Tuesday, September 19, 2017

Seeing co-conspirators receive better plea deals is not a valid reason to withdraw a guilty plea

Long v. United States (decided Sept. 14, 2017)

Players: Chief Judge Blackburne-Rigsby, Associate Judges Fisher and Easterly. Opinion by Judge Blackburne-Rigsby. Charles E. Wagner for Mr. Long. Trial Judge: Anita Josey-Herring.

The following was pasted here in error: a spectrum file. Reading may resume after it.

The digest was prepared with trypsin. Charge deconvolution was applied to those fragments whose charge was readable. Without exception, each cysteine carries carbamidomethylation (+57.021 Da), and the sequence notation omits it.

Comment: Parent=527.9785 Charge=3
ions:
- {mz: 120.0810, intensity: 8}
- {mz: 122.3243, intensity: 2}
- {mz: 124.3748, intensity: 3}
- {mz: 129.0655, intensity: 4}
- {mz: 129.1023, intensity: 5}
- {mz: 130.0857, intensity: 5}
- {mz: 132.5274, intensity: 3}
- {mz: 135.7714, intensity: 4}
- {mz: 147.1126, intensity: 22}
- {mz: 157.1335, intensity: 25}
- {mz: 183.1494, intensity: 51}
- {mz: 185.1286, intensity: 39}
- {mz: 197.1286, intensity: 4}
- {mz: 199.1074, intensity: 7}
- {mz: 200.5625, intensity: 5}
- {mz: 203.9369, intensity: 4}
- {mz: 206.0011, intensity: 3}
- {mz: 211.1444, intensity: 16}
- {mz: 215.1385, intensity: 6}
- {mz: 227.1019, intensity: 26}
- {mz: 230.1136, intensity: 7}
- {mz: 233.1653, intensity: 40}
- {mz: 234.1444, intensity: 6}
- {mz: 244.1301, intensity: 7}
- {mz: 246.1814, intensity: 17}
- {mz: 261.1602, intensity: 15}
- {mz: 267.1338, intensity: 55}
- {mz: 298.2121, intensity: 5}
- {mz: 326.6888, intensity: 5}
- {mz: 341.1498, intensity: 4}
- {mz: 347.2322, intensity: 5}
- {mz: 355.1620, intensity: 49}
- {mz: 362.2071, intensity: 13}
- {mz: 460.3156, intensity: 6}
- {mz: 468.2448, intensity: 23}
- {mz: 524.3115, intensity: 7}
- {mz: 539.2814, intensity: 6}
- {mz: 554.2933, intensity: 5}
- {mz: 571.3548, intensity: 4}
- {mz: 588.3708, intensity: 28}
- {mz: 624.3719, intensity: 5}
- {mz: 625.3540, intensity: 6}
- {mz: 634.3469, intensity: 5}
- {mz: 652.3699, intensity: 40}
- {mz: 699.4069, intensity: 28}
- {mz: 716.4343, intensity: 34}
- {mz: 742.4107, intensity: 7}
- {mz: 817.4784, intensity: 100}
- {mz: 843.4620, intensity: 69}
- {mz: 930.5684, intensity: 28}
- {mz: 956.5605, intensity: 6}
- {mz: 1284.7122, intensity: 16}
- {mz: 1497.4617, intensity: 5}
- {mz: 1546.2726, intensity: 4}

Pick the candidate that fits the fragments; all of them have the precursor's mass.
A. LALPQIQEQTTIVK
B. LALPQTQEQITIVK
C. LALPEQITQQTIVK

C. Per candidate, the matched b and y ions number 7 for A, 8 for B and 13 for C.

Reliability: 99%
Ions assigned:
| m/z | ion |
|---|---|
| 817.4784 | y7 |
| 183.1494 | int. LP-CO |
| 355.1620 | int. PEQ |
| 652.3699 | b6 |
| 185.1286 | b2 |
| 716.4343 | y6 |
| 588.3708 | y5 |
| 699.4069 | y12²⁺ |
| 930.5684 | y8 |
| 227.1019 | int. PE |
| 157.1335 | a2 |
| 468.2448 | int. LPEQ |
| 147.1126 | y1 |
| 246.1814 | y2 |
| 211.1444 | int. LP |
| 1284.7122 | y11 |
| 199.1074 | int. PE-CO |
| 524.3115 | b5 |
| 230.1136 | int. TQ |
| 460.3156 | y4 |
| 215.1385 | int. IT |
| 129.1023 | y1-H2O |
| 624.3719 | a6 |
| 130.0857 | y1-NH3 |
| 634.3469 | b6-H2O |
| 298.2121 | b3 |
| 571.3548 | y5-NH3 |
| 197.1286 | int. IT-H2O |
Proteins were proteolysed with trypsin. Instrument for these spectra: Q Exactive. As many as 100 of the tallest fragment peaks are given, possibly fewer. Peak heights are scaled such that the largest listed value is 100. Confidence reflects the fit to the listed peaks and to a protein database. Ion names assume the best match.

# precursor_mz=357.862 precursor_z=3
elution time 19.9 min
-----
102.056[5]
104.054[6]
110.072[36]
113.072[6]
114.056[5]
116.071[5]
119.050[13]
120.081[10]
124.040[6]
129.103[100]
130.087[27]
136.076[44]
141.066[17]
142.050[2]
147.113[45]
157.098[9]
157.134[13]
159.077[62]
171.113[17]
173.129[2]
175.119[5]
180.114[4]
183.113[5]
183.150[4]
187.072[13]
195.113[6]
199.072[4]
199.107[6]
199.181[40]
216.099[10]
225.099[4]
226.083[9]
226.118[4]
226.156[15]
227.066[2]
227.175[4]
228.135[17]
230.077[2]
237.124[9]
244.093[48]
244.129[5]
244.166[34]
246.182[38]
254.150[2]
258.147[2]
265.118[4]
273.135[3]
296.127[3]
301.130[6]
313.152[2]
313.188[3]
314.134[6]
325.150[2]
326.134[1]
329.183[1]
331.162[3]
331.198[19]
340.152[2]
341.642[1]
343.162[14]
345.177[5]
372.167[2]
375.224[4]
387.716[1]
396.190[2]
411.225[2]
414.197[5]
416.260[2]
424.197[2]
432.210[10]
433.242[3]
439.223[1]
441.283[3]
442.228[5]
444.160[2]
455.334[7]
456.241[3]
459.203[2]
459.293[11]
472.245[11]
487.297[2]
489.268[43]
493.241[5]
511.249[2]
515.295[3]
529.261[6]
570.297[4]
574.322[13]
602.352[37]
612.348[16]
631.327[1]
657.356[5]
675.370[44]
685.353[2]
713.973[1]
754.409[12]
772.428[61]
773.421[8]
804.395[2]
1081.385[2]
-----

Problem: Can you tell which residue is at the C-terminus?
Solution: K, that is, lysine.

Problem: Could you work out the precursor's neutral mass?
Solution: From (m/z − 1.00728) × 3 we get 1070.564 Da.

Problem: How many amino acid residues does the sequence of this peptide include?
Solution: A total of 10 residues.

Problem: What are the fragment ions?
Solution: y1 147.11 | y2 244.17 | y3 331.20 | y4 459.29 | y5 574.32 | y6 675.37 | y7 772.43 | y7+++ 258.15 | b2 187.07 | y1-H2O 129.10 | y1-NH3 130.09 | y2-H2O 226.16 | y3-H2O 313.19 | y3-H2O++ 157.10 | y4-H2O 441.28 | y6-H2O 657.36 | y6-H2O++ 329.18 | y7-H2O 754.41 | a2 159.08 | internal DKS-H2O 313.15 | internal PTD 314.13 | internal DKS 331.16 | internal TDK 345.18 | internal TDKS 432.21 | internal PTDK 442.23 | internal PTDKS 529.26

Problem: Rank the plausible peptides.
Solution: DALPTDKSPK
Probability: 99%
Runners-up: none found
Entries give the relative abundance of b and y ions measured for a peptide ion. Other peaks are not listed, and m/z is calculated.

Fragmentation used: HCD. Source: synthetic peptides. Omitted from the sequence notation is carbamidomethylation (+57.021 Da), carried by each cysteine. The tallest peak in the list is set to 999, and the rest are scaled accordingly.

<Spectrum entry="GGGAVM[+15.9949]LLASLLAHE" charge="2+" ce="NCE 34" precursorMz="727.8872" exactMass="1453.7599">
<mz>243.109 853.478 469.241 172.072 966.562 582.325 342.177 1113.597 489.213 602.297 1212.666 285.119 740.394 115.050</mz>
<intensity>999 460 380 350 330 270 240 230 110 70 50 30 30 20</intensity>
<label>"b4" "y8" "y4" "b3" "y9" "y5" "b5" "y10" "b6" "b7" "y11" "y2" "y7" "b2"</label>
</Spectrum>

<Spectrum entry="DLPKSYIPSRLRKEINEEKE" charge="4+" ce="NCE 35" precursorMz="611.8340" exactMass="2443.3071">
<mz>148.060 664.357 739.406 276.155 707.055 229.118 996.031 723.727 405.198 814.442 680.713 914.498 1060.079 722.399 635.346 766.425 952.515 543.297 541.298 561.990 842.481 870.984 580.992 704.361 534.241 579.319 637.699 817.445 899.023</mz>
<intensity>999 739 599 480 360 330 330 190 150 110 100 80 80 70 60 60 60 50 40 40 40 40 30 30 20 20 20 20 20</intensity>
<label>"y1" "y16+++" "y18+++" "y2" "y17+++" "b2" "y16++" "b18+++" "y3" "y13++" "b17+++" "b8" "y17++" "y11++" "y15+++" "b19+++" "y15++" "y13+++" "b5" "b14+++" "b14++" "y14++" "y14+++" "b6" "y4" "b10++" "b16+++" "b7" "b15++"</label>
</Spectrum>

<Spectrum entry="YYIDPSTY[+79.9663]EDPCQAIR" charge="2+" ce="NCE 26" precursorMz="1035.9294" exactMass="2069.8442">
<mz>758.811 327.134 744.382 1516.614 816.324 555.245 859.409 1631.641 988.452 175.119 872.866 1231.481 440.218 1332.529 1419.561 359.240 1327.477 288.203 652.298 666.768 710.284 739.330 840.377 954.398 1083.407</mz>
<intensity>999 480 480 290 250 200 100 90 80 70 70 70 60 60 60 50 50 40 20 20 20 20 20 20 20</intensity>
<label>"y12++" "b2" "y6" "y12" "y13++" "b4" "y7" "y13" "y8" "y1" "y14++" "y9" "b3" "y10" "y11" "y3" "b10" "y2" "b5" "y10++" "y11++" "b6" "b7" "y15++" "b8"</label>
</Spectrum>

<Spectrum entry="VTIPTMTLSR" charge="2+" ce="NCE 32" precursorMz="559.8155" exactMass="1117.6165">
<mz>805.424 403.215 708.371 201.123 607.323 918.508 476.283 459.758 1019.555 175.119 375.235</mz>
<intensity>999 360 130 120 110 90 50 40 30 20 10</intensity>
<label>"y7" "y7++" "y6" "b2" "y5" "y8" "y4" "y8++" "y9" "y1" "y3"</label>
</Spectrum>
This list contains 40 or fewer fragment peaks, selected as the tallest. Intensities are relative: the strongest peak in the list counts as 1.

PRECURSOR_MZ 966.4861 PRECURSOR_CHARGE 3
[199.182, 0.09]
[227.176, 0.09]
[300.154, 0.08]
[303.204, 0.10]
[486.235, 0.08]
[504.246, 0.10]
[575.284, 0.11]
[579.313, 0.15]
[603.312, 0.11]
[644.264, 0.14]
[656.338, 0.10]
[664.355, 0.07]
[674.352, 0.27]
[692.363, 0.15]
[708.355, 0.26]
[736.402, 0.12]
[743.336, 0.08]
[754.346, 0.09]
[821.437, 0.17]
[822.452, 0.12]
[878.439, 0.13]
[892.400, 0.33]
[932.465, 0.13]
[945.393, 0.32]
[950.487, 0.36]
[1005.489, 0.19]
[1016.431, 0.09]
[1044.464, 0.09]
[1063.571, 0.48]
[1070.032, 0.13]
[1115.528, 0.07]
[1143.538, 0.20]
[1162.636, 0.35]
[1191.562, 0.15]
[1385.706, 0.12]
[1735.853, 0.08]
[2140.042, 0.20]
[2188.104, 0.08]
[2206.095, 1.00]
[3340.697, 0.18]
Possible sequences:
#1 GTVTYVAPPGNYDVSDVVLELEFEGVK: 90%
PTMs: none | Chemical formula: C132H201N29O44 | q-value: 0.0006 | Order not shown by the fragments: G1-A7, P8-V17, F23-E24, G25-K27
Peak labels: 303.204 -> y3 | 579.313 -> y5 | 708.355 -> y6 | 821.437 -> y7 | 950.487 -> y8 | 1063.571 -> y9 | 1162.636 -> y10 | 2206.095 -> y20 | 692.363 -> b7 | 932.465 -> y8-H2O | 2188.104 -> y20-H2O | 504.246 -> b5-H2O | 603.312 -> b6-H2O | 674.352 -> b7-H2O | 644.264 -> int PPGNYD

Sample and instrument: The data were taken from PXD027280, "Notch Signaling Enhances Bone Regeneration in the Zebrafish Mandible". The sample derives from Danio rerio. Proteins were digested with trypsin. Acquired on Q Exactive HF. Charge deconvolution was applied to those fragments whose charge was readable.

Facts: Mr. Long plead guilty to one count of conspiracy to defraud the District of Columbia and Office of Campaign Finance (OCF) in violation of D.C. Code § 22-1805(a)(1). The plea letter informed him that the charge carried a maximum sentence of five years imprisonment, a fine of $10,000, and a maximum of three years of supervised release. The agreement stated that Mr. Long “conspired with others, Jeffrey Thompson and Eugenia Harris, to defraud the District and OCF ‘by funding and concealing and by attempting to fund and conceal contributions to MAYORAL CAMPAIGN A for purposes of electing MAYORAL CANDIDATE A in excess of those permitted,’ ‘thereby obstruct[ing] and imped[ing] the due administration of the campaign finance laws.” Mr. Long signed a Statement of Offense, which explained the conspiracy in “great[] detail,” and, during the Rule 11 colloquy, acknowledged that the government’s proffer as to the facts of the crime was “correct.” Also, during the Rule 11 colloquy, Mr. Long said he understood that the maximum prison sentence he was facing was five years, his plea was in exchange for his cooperation in related cases, and that he was waiving certain constitutional rights. He also said he was “satisfied” with the performance of his counsel. The court then accepted his plea.